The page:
The stator is configured to generate a rotating and alternating magnetic field within the ferromagnetic core. This rotating magnetic field couples with the permanent magnetic fields of the magnetic rotor and thereby induce rotation in the rotor. Thus electric energy supplied to the stator coils induces a mechanical torque in the magnetic rotor. This torque may be further transferred to any number of machine elements including a drive shaft, propeller, or wheel.
The disclosed machine may also function as a generator. Mechanical torque received by the magnetic rotor from a shaft will induce rotation of the magnetic rotor, which in turn generates a rotating magnetic field in the ferromagnetic stator core. This generates electricity in the coils which may be directed via a controller towards an electrical load.
Another embodiment employs an induction cylinder deposed between the stator and the rotor. The induction cylinder is made of an electrically conducting material like copper or aluminum. Movement of rotor magnetic fields in proximity to the induction cylinder will induce a circular electric current wholly contained within the induction cylinder as per Lenz'"'"'s Law. This induced current will give rise to a magnetic field of its own emanating from the induction cylinder. The induced magnetic fields of the induction cylinder attract the magnetic fields of the rotor magnet assembly, and this induces rotation of the induction cylinder to move in the same direction as the rotor.
Importantly, the reverse is also true. Rotating the induction cylinder in proximity to the magnet assembly will induce the magnet assembly to move in similar fashion as the induction cylinder.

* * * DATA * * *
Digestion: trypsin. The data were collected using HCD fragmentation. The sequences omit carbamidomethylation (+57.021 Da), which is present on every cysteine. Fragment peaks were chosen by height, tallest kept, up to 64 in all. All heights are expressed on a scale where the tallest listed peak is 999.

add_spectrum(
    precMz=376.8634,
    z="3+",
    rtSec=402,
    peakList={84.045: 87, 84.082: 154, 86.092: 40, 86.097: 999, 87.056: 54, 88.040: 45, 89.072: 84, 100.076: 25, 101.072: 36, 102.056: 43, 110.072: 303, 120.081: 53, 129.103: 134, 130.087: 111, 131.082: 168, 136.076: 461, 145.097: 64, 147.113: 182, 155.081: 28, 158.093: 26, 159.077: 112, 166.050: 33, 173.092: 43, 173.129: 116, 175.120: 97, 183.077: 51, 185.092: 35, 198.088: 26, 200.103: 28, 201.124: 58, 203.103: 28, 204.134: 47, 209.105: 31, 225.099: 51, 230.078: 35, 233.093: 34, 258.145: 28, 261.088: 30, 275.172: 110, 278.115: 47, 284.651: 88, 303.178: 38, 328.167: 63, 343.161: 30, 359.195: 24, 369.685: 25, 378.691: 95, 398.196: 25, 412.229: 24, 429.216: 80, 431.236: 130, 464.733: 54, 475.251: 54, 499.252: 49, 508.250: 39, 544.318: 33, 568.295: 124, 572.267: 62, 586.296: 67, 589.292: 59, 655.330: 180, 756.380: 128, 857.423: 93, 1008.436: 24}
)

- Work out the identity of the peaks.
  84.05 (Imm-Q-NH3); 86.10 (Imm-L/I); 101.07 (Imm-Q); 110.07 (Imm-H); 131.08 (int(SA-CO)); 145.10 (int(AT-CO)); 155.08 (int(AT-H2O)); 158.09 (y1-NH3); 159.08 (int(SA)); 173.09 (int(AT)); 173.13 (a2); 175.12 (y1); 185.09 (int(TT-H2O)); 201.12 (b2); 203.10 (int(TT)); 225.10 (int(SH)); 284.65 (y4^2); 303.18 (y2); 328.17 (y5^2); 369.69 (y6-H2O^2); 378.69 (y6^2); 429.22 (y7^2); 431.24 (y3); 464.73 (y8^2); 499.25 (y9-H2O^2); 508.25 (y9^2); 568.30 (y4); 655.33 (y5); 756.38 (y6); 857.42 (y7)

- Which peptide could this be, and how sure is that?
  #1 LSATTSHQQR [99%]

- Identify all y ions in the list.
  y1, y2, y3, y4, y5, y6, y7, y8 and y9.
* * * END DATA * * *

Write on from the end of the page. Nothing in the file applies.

The degree to which torque is transferred between the magnet assembly and the induction cylinder depends on several factors. These factors include the relative rotational rate, the strength of the magnetic fields, the conductivity of the induction cylinder, and the mass or thickness of the conductor. A thicker-walled induction cylinder will affect greater torque transfer than a thin-walled cylinder. Copper is an excellent conductor and will affect high torque transfer. Titanium, a poor conductor, will affect a lesser torque transfer. For cost considerations, aluminum might be sufficient, or perhaps an alloy of copper.
The degree of torque transfer also depends on the extent of the overlap between the induction cylinder and the cylindrical magnet assembly. The greater the depth of insertion, the more the magnet assembly bathes the conductor in magnetic flux, and the more torque is transferred.
The induction cylinder may have a graduated thickness to modulate and optimize the torque transfer curve. One end of the cylinder may be thinner relative to the other end. The variations in cylinder thickness may be continuous or stepped, or both. Cooling fins attached to the induction cylinder will mitigate the accumulation of heat.
The stator coil assembly includes a series of coils arranged in the shape of a toroid and aligned end to end so as to allow the rotation of the stator through each coil. In one embodiment, the stator assembly and control are achieved as described in the Halbach Motor and Generator, U.S. Pat. No. 9,876,407.
In another embodiment, Rolling Biphasic Coil Control is employed to control and energize the stator coils as outlined in co-pending parent U.S. non-provisional patent application Ser. No. 15/878,236.
As magnet rotor 528 rotates, its position is sensed by a sensor that continuously updates the controller, and that continuously reconfigures coil groups to advance just ahead of the magnet rotor to facilitate continued rotation of the magnet rotor. In
Further rotation of primary rotor 518 occurs as illustrated in
Alternatively, an embodiment may function in reverse as an electrical generator. Rotation of magnet rotor 128 induces a rotating magnetic field in ferromagnetic core 118. This rotating magnetic field creates a flow of electricity within the coils of stator 511 and 512. A controller (not show) reconfigures coil groups in tandem with the rotating magnet rotor to optimize delivery of electricity to a load.
The embodiment of
As illustrated in